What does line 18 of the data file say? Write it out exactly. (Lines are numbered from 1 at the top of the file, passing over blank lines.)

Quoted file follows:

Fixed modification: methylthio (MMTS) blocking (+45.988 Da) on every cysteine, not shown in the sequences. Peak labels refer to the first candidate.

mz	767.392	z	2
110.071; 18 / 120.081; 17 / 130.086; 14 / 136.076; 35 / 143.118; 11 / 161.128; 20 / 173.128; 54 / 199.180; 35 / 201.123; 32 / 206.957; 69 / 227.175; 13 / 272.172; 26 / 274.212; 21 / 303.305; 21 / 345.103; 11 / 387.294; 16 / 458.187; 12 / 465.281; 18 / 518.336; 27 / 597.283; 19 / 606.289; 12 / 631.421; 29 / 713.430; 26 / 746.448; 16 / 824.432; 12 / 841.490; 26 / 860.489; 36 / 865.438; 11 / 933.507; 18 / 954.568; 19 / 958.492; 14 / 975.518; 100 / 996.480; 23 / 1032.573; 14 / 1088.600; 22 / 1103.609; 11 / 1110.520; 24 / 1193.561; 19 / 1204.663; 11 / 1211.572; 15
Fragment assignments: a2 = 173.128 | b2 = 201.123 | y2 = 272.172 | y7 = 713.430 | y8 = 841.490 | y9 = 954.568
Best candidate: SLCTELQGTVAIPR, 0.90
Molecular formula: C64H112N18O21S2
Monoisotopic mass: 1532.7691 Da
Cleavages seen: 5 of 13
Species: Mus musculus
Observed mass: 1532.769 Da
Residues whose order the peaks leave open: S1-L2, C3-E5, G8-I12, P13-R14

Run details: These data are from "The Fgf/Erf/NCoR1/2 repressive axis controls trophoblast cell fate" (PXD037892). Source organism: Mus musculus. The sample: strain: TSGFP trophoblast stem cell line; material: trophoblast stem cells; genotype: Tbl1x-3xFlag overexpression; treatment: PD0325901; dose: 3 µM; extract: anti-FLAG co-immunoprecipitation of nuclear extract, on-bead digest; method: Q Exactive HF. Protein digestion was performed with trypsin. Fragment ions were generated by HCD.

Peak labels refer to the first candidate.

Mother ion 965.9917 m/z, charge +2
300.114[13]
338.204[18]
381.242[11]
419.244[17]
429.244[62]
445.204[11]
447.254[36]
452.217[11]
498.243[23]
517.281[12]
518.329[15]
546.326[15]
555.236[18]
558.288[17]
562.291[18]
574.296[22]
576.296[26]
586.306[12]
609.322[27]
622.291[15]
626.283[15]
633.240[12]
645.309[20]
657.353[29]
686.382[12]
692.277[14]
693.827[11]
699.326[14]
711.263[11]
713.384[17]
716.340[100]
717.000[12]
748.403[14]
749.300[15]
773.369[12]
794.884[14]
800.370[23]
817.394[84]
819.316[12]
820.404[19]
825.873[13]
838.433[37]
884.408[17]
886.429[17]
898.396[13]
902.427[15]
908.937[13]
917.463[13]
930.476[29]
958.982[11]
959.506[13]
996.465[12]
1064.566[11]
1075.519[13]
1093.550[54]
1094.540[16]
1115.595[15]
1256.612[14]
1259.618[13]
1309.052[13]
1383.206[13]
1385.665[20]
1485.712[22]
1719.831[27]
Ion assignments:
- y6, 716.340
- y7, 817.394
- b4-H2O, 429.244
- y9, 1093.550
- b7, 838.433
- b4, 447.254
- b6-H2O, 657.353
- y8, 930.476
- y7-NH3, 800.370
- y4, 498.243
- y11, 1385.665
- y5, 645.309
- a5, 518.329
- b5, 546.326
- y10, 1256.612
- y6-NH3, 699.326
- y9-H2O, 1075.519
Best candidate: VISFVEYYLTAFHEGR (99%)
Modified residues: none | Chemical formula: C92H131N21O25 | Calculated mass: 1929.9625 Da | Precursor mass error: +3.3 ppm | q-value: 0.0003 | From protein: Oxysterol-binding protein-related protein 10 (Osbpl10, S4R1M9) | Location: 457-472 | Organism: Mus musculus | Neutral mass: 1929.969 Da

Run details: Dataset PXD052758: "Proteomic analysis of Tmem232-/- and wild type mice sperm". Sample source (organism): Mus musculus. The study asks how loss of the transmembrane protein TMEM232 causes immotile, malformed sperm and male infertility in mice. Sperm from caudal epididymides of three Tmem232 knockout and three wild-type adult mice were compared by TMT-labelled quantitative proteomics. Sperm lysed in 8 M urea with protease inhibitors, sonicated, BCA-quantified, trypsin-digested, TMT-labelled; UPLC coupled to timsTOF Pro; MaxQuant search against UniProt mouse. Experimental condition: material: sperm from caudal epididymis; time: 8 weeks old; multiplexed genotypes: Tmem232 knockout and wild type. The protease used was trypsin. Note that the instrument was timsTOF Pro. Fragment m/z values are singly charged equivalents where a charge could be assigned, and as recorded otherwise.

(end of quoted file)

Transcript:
419.244[17]